BRUSSELS: Online publishers and brands are considering the implications of a ruling by the European Court of Justice that requires internet giant Google to amend some search results if requested by individuals.

While the particular case referred to a Spanish doctor's wish to have removed a link to a newspaper report from 16 years ago that outlined his debt problems, the effects are likely to be far reaching as the ruling effectively brings search engines within the confines of European data protection laws rather than treating them as neutral intermediaries.

Most obviously, search engines could be swamped by European citizens demanding the removal of links to personal data deemed to be "inadequate, irrelevant or no longer relevant".

The Financial Times noted, however, that the ruling could also apply to searches on social media and include the deletion of links to bad reviews.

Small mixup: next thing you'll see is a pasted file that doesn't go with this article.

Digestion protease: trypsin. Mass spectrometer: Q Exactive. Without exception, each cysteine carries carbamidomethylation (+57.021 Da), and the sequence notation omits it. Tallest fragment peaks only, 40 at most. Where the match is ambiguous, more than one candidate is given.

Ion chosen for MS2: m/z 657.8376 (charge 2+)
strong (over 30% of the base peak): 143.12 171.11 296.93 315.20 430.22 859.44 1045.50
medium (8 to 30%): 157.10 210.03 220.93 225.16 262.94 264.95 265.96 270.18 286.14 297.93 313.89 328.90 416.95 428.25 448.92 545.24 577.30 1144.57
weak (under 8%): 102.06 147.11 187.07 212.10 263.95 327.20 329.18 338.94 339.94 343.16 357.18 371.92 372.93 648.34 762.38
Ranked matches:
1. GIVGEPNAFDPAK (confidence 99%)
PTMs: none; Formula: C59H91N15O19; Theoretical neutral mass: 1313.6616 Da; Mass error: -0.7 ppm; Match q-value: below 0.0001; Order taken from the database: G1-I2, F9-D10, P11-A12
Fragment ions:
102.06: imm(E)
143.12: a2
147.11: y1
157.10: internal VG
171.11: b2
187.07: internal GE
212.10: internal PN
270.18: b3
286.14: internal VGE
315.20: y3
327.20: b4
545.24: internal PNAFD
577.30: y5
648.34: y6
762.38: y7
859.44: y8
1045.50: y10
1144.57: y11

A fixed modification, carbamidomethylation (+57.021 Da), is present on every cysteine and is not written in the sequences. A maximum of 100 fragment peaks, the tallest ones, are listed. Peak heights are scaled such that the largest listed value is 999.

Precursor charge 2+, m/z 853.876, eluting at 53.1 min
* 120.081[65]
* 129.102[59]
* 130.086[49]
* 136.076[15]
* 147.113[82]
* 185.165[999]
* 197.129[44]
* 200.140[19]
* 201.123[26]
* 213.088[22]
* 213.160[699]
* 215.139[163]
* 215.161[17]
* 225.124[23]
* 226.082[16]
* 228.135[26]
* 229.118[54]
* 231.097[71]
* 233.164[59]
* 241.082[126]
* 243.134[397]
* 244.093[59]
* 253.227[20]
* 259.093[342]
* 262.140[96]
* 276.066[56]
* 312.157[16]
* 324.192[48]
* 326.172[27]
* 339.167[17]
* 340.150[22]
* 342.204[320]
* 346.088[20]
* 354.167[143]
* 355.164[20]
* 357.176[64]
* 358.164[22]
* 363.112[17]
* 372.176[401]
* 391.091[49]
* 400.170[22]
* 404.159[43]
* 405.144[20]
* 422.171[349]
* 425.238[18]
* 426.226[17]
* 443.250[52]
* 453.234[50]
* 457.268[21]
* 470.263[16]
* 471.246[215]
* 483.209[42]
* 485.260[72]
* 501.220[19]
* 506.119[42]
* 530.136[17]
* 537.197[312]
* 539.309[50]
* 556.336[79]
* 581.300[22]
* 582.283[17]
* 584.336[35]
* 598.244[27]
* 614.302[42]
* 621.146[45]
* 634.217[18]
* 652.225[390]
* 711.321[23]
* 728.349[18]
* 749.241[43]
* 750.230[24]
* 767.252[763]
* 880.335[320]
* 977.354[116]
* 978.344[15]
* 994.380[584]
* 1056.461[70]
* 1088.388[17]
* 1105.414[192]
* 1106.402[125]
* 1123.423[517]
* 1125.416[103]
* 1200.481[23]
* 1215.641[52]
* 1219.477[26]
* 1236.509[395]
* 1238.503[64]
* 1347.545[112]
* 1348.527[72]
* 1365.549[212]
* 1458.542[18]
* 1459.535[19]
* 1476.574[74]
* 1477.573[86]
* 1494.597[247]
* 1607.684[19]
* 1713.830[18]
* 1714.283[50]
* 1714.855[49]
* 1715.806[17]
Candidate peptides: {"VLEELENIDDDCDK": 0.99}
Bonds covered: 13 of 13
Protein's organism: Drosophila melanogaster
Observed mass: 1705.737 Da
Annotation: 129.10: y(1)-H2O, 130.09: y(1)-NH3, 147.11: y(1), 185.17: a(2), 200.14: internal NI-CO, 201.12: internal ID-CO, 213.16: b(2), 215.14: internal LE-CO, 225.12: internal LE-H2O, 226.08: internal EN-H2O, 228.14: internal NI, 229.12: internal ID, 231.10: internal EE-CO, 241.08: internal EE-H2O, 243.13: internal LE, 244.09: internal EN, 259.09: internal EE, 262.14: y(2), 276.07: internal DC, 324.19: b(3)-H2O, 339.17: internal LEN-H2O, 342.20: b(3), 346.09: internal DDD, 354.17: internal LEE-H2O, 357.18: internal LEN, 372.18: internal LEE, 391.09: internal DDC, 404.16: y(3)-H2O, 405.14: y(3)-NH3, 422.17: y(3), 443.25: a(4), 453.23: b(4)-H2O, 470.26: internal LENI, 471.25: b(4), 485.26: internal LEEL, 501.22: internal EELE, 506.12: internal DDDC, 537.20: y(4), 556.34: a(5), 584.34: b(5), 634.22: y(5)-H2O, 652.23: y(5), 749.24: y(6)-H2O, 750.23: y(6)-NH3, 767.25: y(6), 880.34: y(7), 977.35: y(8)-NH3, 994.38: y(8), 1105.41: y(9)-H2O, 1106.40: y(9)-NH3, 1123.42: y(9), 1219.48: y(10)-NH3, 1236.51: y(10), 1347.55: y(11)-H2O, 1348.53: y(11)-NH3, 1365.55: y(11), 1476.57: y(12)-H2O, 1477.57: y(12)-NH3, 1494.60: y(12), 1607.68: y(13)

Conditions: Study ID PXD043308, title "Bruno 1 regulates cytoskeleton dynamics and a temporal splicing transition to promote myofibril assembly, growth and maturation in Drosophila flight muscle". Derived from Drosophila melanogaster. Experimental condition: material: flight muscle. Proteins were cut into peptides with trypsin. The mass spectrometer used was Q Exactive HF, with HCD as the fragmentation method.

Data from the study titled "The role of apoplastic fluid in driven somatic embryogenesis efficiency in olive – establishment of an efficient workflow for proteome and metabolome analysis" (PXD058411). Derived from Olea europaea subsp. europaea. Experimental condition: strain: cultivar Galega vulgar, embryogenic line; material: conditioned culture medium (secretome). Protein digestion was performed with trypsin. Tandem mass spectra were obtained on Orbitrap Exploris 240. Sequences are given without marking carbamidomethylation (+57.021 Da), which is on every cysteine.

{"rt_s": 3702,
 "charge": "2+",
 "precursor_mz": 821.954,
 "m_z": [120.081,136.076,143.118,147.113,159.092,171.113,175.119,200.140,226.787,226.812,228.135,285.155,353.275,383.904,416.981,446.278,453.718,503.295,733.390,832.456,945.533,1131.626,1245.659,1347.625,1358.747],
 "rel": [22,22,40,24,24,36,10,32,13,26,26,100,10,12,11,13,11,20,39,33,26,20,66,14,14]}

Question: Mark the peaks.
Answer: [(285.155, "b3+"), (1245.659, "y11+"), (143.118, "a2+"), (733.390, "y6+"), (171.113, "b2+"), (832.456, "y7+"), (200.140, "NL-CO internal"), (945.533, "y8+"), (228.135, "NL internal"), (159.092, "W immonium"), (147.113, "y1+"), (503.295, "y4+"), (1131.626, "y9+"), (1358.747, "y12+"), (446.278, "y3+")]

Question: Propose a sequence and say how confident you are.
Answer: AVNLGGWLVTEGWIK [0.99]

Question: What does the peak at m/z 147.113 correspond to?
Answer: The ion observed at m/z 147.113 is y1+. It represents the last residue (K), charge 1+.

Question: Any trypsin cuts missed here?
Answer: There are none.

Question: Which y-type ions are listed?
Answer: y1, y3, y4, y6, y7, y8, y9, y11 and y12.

James Thomlinson, partner and managing director at international PR agency Bell Pottinger Wired, told Marketing the ruling created a messy situation for the entire communications industry.

"The lack of clarity from the ECJ on relevancy of results and whether or not this ruling applies to individuals in companies -- or even an entire brand's reputation -- will have lawyers up and down the country rubbing their hands in glee," he said.

Marketing Week suggested the ruling was "another step towards the greater anonymisation of online data" and said brands would have to look at adapting their targeting models.

Imminent new EU data protection legislation could also mean marketers will soon have to ask consumers to opt in to their data being used for marketing purposes. Currently they have to opt out, something they are far less likely to do.

As their options for remaining anonymous grow, Marketing Week said it made sense for marketers to "future-proof" themselves against this trend.

Data sourced from Financial Times, Marketing, Marketing Week; additional content by Warc staff